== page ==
An artist's illustration of an Earth-like planet. The search for planets that are similar to Earth is one of NASA's main goals. Many planets have already been discovered orbiting other stars, but so far only larger planets (the size of Jupiter or larger) have been found. New missions are being planned by NASA which will be able to detect smaller Earth-sized planets. Some of these missions will also try to detect signs of life on these planets by studying emissions in their atmospheres.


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What If The Earth Had Rings Like Saturn?

An examination of what Earth would be like with rings, from different latitudes and cities across the globe.


Kepler Mission Discovers Its First Rocky Planet

SOURCE: Spacedaily
Jan 11, 2011

NASA's Kepler mission confirmed the discovery of its first rocky planet, named Kepler-10b. Measuring 1.4 times the size of Earth, it is the smallest planet ever discovered outside our solar system.

The discovery of this so-called exoplanet is based on more than eight months of data collected by the spacecraft from May 2009 to early January 2010.

"All of Kepler's best capabilities have converged to yield the first solid evidence of a rocky planet orbiting a star other than our sun," said Natalie Batalha, Kepler's deputy science team lead at NASA's Ames Research Center in Moffett Field, Calif., and primary author of a paper on the discovery accepted by the Astrophysical Journal.

"The Kepler team made a commitment in 2010 about finding the telltale signatures of small planets in the data, and it's beginning to pay off."

Kepler's ultra-precise photometer measures the tiny decrease in a star's brightness that occurs when a planet crosses in front of it. The size of the planet can be derived from these periodic dips in brightness. The distance between the planet and the star is calculated by measuring the time between successive dips as the planet orbits the star.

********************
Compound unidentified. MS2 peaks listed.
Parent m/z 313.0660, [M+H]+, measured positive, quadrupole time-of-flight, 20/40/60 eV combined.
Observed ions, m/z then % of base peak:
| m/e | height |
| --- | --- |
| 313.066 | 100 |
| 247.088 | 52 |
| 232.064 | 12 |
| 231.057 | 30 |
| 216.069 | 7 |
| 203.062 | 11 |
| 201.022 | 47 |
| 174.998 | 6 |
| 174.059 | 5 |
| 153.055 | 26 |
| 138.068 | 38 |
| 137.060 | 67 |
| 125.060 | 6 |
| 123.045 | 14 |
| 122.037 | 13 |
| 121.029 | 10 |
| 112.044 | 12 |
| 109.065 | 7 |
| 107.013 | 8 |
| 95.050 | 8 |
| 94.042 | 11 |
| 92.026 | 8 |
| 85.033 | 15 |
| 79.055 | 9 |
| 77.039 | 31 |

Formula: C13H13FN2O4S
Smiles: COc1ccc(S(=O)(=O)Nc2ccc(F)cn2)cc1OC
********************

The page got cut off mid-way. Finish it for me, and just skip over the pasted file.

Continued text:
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Kepler Discovers Its Smallest and First Rocky Planet
NASA'S Kepler Mission Discovers Its First Rocky Planet
NASA spots smallest planet yet found outside our solar system 


Can we find trees on other planets ?

SOURCE: Discovery News
Jan 2, 2011

Two scientists have come up with a method to detect forests on extrasolar worlds.

Christopher Dougherty and Adam Wolf are working on the idea that a planet covered in trees might be detectable from the Earth because the shadowing on the surface would give it a different look. Referred to as the search for "Extra-Arboreal" life the method would require a much larger telescope than is currently available but could one day be used to locate abundant life on a distant world not much unlike our own.

If a tree casts a shadow in the woods, can anyone see it from light-years away? Considering that the best extrasolar planet pictures to date are dots in deep-space exposures, this question may sound ludicrous. But a pair of scientists thinks that detecting alien forests might be doable, at least in theory. Call it the search for Extra-Arboreal life.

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Could we detect trees on other planets?